I stuffed my head full of ideas at the Ancestral Health Symposium. Here’s my recap of some of the things I learned in the presentation “Diet and Mental Health” given by Nora Gedgaudas, a Certified Nutritional Therapist and author of the book Primal Body, Primal Mind. (For a very comprehensive round-up of other bloggers’ impressions of the conference, visit FreeTheAnimal.com.)
This was, hands-down, my favorite presentation of the weekend. Nora was a passionate, informative presenter, and I was very interested in the topic she addressed. In my pursuit of being the best version of myself, I’ve wondered how I can minimize the nutty parts and emphasize the awesome parts. Nora gave us lots of insight into how finding our best self can be related to blood sugar, along with tasty soundbites to explain why the foods we eat have a profound impact on what we think of the world.
Things I Liked/Learned In This Presentation
1. “Stress is not what happens to us – it’s how we respond to what happens to us.
This is one of those quotes you hear and figuratively smack yourself in the forehead as if to say, “Duh! How have I not realized that before.” Or maybe you have and just need to be reminded. Consider this your reminder. We can manage our reactions to external factors to minimize our stress response – but the ability to do that is reliant on having the right biochemical balance in our bodies, which brings me to…
2. “Emotions are biochemical storms in the body and brain.”
And to experience emotions in a healthy way, we want to have favorable biochemicals moving around in our noggins. How do we optimize toward “favorable”? By managing our blood sugar.
3. “We see everything through the lens of blood sugar stability, hormones, and neurotransmitters – and interpret the world around us accordingly.”
This statement really made me sit up and pay attention. Anyone who’s ever eaten a basket of tortilla chips or a pint of ice cream, then thrown a tantrum like a 3-year-old who’s missed their nap knows that blood sugar swings can be vicious. But I found it really powerful to imagine the foods I eat forming glasses that actually distort – or clear up – the way I see the world around me. It further confirms my thinking that sweet or grain-based treats are best enjoyed with care in controlled circumstances. And that making any big decisions under the influence of too little sleep, too much sugar, or monthly hormonal surges is a seriously bad idea. Conversely, paleo eating pretty much prepares us for clear thinking and physical activity all the time.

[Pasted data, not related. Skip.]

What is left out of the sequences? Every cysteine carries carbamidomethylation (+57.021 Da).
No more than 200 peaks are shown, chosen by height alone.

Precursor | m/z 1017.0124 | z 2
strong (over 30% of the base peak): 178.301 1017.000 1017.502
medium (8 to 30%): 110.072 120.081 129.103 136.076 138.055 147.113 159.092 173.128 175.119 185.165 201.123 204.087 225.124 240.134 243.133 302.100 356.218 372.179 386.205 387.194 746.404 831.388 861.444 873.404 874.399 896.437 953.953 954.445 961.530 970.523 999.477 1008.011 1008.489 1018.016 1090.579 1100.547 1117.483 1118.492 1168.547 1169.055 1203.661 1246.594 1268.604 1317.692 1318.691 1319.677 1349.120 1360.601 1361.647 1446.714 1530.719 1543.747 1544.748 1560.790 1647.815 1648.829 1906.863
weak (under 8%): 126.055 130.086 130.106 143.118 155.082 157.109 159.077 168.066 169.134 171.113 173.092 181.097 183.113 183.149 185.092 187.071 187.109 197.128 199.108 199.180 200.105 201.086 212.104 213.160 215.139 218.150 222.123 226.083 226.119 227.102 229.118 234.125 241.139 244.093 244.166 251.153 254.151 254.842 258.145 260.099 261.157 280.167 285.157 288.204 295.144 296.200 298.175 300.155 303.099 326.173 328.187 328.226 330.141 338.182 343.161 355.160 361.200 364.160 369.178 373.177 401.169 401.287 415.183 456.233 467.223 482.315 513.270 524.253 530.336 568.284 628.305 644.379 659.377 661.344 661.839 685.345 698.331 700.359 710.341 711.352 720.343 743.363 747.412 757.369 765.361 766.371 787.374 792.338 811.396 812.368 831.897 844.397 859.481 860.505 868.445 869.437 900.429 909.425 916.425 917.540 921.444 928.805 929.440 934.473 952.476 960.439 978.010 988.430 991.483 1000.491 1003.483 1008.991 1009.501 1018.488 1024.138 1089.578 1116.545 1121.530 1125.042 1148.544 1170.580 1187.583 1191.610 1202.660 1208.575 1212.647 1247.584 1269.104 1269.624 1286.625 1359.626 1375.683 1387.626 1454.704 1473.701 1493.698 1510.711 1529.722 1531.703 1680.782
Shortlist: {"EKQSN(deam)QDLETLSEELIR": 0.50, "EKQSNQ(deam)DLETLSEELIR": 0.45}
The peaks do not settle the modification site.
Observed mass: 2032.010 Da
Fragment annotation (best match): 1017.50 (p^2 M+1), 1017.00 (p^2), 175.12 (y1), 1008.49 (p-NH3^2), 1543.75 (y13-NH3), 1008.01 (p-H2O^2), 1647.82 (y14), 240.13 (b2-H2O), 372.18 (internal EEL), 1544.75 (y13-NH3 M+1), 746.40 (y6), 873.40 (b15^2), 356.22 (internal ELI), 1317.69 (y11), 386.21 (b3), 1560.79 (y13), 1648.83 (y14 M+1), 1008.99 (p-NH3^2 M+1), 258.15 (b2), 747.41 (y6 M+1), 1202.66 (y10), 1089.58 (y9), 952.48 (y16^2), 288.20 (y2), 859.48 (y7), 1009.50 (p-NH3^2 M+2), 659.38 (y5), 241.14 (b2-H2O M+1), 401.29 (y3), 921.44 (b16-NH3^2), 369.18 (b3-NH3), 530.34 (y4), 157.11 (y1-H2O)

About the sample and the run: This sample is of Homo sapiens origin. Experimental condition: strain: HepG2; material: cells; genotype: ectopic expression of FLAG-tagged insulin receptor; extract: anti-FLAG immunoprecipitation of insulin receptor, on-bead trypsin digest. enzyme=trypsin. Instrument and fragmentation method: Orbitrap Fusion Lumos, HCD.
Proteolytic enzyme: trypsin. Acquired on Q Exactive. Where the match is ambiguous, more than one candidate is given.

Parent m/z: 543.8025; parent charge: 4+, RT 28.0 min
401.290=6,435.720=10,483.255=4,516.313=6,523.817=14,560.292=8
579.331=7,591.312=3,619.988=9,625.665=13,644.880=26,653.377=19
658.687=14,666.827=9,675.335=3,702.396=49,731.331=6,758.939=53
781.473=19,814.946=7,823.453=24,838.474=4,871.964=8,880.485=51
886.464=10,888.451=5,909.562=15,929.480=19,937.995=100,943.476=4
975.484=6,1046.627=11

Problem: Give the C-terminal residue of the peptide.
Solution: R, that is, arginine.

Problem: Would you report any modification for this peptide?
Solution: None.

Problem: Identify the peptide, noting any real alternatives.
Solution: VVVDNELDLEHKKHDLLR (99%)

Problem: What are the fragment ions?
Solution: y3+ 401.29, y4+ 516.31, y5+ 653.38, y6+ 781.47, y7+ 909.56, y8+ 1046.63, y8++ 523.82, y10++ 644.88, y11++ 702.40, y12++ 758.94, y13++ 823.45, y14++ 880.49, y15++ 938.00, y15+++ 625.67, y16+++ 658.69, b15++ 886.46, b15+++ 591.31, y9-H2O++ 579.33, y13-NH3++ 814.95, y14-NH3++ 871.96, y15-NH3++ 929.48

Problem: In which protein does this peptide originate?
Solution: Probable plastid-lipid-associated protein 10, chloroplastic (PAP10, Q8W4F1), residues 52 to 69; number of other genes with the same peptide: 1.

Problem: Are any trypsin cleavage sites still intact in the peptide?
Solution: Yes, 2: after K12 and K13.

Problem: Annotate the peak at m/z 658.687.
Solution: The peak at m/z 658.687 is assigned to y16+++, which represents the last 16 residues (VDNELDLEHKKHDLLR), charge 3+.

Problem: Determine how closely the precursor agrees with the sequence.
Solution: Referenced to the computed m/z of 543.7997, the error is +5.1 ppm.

4. “There is no fundamental separation between mind and body.” (See also: Your body is your subconscious mind. – Candace Pert)
Nora went on to explain that we know our brain and body need certain raw materials to function – and therapy won’t fix a raw materials problem. I like this idea because I’m a huge fan of therapy – my therapist gave me some wonderful tools to help me navigate my emotions and external stumbling blocks – but I also believe that we can go a long way toward healing ourselves – at least finding a solid place to start serious healing – with a liberal application of clean food, fresh air, water, and movement… all of which are high-quality raw materials.
5. “Nothing is more destabilizing to the brain than blood sugar surges. Nothing is more stabilizing than fat.”
The notion that fat, in adequate but not exorbitant quantities, is a key to health has really solidified for me as a cornerstone of paleo eating. Nora summed it up this way: “We are Ice Age beings. Fat means survival.” Being free of fat fear has been fabulous for food (Sorry! I couldn’t let go of the alliteration.), and, as it turns out, good for my brain and body, too. Don’t you love when it works out that way?
6. The Big Wrap Up
Nora did a brief overview of various mental illnesses and common associated factors. The same villains showed up over and over again: blood sugar swings, dehydration, gluten sensitivity, insufficient fat and/or protein intake. Her parting advice for optimal mental health and, potentially, longevity: eliminate dietary sugar and starch, eat moderate amounts of protein, consume fat to satiety, and liberally consume fibrous, green vegetables.
For more, visit Nora Gegaudas’s Primal Body, Primal Mind site, or pick up a copy of her book. I just ordered mine, and I’m thinking about organizing an online book club so we can read it together. Let me know in the comments if you’re interested, and I’ll share more details in the next week or so. UPDATE: Nora’s presentation is now posted here so you can read the whole thing in its original form.
(For a very comprehensive round-up of other bloggers’ impressions of the conference, visit FreeTheAnimal.com.)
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